Ernest James May


Department: Las Vegas Metropolitan, Nevada, P.D.
End of Watch: June 8, 1933
Ernest James May was the first Las Vegas Police Officer to give his life in the line of duty.
Officer May, a member of a prominent pioneer family, joined the Las Vegas Police Department in the
early 1930’s at a time when Las Vegas was still a rough and tumble community. At that time, the city
boasted two police cars and the members of the police department could be counted on one hand.
Uniforms were not worn in those days and while radios were in existence, they were too expensive an
item to be owned by the police force. When an officer was sent on a call, he knew, in most cases, he
would have to handle it without help from other officers.
On June 8, 1933, at approximately 1945 hours, two unidentified men called the police station and
reported that a drunken man was shooting wildly at the Clark Auto Court on S. 5th Street. Officer May,
better known as “Ernie” to his countless friends, was assigned to investigate the disturbance. His brother,
Joe May, City Constable and the first law enforcement officer in the Las Vegas area, followed him to the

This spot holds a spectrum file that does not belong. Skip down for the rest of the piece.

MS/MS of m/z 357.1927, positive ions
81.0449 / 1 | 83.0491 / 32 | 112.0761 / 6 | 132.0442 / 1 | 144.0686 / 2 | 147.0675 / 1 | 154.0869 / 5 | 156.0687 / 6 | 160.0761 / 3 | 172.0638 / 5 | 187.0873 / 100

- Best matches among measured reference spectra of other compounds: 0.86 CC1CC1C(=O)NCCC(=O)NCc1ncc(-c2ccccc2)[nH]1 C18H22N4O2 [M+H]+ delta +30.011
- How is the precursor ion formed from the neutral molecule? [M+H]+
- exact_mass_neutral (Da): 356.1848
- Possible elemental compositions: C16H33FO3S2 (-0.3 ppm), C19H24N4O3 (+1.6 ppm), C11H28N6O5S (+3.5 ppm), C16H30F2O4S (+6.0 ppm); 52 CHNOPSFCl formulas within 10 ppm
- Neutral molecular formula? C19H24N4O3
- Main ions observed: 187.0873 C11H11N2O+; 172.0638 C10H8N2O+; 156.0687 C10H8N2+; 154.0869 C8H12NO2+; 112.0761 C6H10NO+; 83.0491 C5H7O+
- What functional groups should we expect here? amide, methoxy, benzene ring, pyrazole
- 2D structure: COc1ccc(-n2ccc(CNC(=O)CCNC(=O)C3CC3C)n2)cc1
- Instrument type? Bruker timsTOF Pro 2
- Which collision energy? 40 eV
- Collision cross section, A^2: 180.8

motel a short time later, but not seeing the police car parked in view, he left.
He returned to the motel after two women at the station reported that the proprietor of the motel had shot
at them, inflicting several powder burns on the face of one of them. At the motel, Officer Joe May found
the missing patrol car in front of the court. Closer inspection revealed the motel proprietor dead at the
west end of the motel and Officer Ernest May sprawled face down at the east end of the motel.
His hand was still clutching his warm revolver. As the shooting was reconstructed by witnesses and the
police, it appeared that Officer Ernie May had pulled his police car into the auto court and as he climbed
from the car, he was shot in the right breast by the motel proprietor. Although mortally wounded, Officer
May emptied his revolver at his assassin, striking him three times.
Both men died before help could reach them. It was later learned that the motel proprietor had been
drinking heavily during the day and had made statements that he would kill the first officer to stop there.
Unfortunately, Officer May was the first to arrive and died there at the age of 38, leaving a widow and
seven children ranging in ages from 15 years to six weeks.